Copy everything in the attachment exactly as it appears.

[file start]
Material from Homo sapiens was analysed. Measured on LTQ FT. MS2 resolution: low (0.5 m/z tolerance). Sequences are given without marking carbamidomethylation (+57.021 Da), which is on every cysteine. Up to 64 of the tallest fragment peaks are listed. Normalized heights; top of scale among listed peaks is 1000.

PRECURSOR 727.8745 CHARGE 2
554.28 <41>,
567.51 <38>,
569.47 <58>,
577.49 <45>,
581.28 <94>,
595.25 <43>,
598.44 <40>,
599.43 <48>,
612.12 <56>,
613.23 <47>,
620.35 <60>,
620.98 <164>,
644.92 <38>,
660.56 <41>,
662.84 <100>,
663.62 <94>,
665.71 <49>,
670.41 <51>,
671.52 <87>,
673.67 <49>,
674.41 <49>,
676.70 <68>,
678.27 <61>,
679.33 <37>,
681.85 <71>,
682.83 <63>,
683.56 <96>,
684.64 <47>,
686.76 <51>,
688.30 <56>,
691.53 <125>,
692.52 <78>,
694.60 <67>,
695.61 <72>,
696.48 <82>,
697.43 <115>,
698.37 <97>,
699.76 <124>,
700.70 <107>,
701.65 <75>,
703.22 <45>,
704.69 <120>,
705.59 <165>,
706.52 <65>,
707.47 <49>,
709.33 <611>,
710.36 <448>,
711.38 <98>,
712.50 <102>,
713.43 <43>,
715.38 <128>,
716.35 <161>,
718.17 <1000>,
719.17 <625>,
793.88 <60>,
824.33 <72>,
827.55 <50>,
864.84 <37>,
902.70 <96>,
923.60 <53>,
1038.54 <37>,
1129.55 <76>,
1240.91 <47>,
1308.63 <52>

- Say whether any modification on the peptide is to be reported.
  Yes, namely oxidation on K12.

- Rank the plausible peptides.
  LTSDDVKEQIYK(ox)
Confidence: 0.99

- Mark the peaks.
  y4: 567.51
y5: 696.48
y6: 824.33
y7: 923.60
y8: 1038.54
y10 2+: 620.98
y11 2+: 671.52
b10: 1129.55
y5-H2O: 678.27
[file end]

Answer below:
Material from Homo sapiens was analysed. Measured on LTQ FT. MS2 resolution: low (0.5 m/z tolerance). Sequences are given without marking carbamidomethylation (+57.021 Da), which is on every cysteine. Up to 64 of the tallest fragment peaks are listed. Normalized heights; top of scale among listed peaks is 1000.

PRECURSOR 727.8745 CHARGE 2
554.28 <41>,
567.51 <38>,
569.47 <58>,
577.49 <45>,
581.28 <94>,
595.25 <43>,
598.44 <40>,
599.43 <48>,
612.12 <56>,
613.23 <47>,
620.35 <60>,
620.98 <164>,
644.92 <38>,
660.56 <41>,
662.84 <100>,
663.62 <94>,
665.71 <49>,
670.41 <51>,
671.52 <87>,
673.67 <49>,
674.41 <49>,
676.70 <68>,
678.27 <61>,
679.33 <37>,
681.85 <71>,
682.83 <63>,
683.56 <96>,
684.64 <47>,
686.76 <51>,
688.30 <56>,
691.53 <125>,
692.52 <78>,
694.60 <67>,
695.61 <72>,
696.48 <82>,
697.43 <115>,
698.37 <97>,
699.76 <124>,
700.70 <107>,
701.65 <75>,
703.22 <45>,
704.69 <120>,
705.59 <165>,
706.52 <65>,
707.47 <49>,
709.33 <611>,
710.36 <448>,
711.38 <98>,
712.50 <102>,
713.43 <43>,
715.38 <128>,
716.35 <161>,
718.17 <1000>,
719.17 <625>,
793.88 <60>,
824.33 <72>,
827.55 <50>,
864.84 <37>,
902.70 <96>,
923.60 <53>,
1038.54 <37>,
1129.55 <76>,
1240.91 <47>,
1308.63 <52>

- Say whether any modification on the peptide is to be reported.
  Yes, namely oxidation on K12.

- Rank the plausible peptides.
  LTSDDVKEQIYK(ox)
Confidence: 0.99

- Mark the peaks.
  y4: 567.51
y5: 696.48
y6: 824.33
y7: 923.60
y8: 1038.54
y10 2+: 620.98
y11 2+: 671.52
b10: 1129.55
y5-H2O: 678.27